What Class Felony is Embezzlement in Virginia?

Embezzlement and Larceny can both be charged as a felony or a misdemeanor. Felony larceny (grand larceny 18.2-95) and felony offense embezzlement are punishable by max 20 years in jail and a fine of up to $2,500, not more than. Whereas, Misdemeanor larceny offense (petit larceny 18.2-96) and misdemeanor embezzlement (18.2-111) are punishable by max 12 months in prison and a fine of up to $2,500, not more than that.

Given that the edge between a misdemeanor and a felony can mean approximately 19-year difference in the maximum jail term, it’s serious that any defense lawyer fully explore and challenge any proof as to the value of the things alleged to have been stolen.

Even if the items were worth more than the $200, the prosecutor may have to struggle proving this. There are different cases from the Virginia Supreme Court and Virginia Court of Appeals that discussing how the worth can be proven. These types of cases create a situation where it can be very tough for a prosecutor to prove the worth of a thing which was stolen.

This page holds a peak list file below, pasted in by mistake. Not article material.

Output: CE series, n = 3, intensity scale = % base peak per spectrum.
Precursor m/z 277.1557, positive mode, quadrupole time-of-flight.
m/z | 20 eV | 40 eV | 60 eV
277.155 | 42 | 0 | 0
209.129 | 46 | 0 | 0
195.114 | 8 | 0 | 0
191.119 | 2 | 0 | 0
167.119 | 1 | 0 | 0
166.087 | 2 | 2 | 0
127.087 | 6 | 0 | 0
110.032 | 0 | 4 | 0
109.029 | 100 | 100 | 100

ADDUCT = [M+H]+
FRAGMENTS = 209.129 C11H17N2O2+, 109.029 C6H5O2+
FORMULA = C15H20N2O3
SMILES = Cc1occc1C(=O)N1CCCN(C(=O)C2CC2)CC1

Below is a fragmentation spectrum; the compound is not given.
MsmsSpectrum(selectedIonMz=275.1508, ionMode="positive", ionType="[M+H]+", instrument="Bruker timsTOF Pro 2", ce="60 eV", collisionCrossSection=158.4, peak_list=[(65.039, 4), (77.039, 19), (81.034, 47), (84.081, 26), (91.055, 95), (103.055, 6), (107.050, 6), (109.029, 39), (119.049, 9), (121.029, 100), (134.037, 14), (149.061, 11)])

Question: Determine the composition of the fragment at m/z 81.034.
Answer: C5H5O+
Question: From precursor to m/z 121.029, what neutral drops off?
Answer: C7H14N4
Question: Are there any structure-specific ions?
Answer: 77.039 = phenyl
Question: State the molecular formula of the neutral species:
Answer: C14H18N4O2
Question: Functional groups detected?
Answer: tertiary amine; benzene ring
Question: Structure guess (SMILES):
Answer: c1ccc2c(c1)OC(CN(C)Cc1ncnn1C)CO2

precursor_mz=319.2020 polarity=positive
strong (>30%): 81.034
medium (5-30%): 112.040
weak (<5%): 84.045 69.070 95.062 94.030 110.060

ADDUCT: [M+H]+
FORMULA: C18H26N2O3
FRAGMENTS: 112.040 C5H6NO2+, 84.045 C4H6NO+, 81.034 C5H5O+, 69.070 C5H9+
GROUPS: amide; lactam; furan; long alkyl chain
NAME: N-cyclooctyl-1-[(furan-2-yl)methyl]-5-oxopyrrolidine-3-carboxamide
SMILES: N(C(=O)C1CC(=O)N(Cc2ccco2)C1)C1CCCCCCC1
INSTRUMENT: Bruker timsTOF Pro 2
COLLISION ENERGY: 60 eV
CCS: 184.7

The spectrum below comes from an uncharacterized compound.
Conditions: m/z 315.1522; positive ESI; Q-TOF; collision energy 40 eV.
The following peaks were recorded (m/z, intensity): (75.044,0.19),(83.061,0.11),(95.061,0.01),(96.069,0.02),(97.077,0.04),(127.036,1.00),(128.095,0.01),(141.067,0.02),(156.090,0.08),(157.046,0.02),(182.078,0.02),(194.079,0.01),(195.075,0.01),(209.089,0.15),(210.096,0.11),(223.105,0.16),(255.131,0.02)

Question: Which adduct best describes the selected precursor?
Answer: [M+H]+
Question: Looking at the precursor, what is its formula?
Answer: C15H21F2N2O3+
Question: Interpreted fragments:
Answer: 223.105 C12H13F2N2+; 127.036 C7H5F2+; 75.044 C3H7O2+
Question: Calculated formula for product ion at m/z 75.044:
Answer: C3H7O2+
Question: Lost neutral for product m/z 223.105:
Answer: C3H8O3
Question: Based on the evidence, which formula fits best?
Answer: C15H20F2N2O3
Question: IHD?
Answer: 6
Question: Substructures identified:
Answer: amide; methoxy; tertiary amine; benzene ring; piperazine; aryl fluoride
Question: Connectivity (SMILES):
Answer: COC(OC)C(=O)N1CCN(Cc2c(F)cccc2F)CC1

For example, where a store fails to save the value tag that was stick to an item which was stolen, the prosecutor usually has to offer expert evidence on the value of the item at the time it was stolen. It’s not appropriate for an employee to say he read the value tag and then say what the price was—this is tittle-tattle and is subject to other complaints. Thus, given the mistakes that store workers make in handling these type of cases, it may be likely to challenge things that may seem clear to you, but from a lawful standpoint aren’t so easily proven. And again, this is why you should only hire an attorney with substantial experience in handling theft, embezzlement cases, and larceny.

In general, an individual with previous criminal record will receive more prison time than an individual who has no previous criminal conviction record. A case involving a larger amount of money will receive more prison time than one with less cash at issue.

Although, the Virginia Sentencing Guidelines aren’t the mandatory guidelines. In other words, the judge or the magistrate is free to ignore the guidelines if he wants to. If the crime is particularly egregious, the judge can impose more jail time above and beyond what the guidelines recommend, completely the judge’s choice. Similarly, the judge can enforce less jail time than the guidelines recommend. So, it’s very important to have an experienced and respected defense lawyer to present and defend your case.

Sometimes an agreement can be reached with the prosecutor at the initial hearing that caps the level of imprisonment at the low end or midpoint of the penalizing guidelines, or an agreement that the punishment be within the guidelines, or an agreement to the guidelines if the guidelines work out to no imprisonment.